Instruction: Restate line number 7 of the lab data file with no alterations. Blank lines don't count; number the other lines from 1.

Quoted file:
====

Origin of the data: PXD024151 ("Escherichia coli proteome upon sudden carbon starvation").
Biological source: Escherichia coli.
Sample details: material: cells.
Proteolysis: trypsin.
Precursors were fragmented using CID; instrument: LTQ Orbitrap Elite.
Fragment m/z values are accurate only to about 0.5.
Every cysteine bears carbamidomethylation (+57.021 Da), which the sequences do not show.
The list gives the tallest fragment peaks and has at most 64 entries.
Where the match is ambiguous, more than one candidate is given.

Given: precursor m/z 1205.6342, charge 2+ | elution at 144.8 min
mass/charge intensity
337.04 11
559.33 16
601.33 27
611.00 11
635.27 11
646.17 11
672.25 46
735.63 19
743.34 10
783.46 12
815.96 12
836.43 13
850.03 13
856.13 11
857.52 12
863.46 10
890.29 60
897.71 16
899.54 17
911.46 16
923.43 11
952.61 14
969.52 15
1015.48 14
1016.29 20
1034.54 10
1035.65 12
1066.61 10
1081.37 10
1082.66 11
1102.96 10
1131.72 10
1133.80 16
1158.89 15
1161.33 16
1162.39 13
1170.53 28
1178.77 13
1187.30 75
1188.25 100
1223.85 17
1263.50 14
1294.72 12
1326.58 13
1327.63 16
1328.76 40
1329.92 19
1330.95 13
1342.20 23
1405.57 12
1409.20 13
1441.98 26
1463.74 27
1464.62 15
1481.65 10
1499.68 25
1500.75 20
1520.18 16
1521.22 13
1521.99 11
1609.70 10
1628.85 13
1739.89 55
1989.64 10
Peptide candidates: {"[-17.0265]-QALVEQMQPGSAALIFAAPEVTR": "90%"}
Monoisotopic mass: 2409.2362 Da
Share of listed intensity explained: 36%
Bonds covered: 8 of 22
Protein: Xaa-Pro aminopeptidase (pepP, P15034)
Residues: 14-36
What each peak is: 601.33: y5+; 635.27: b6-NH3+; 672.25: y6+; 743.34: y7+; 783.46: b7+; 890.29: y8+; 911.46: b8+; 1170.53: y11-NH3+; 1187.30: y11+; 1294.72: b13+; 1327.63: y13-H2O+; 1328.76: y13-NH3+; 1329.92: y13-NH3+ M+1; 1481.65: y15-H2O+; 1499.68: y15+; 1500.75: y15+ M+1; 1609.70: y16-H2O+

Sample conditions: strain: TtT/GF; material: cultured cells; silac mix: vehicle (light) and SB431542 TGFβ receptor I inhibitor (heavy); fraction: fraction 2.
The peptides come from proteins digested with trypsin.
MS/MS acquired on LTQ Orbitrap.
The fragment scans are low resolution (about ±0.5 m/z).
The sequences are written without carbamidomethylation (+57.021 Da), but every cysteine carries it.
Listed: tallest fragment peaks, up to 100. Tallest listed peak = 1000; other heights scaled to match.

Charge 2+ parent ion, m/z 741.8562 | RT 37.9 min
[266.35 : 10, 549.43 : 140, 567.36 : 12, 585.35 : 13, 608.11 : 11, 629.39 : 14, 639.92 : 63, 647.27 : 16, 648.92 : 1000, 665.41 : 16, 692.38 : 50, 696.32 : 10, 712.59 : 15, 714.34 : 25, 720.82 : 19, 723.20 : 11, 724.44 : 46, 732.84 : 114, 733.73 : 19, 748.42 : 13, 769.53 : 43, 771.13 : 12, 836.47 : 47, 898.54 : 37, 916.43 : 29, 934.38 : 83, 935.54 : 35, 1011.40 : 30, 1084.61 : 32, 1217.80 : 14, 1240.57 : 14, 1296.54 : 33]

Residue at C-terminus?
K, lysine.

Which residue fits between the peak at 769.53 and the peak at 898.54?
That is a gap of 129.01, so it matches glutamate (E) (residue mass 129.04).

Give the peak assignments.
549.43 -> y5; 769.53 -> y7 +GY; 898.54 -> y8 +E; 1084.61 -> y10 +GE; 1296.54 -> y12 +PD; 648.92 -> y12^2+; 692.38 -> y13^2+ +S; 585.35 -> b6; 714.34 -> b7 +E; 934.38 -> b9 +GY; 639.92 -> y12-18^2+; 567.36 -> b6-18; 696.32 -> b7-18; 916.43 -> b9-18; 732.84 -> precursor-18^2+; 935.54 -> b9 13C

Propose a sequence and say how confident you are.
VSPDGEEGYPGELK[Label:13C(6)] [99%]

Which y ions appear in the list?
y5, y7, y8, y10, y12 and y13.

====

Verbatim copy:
Every cysteine bears carbamidomethylation (+57.021 Da), which the sequences do not show.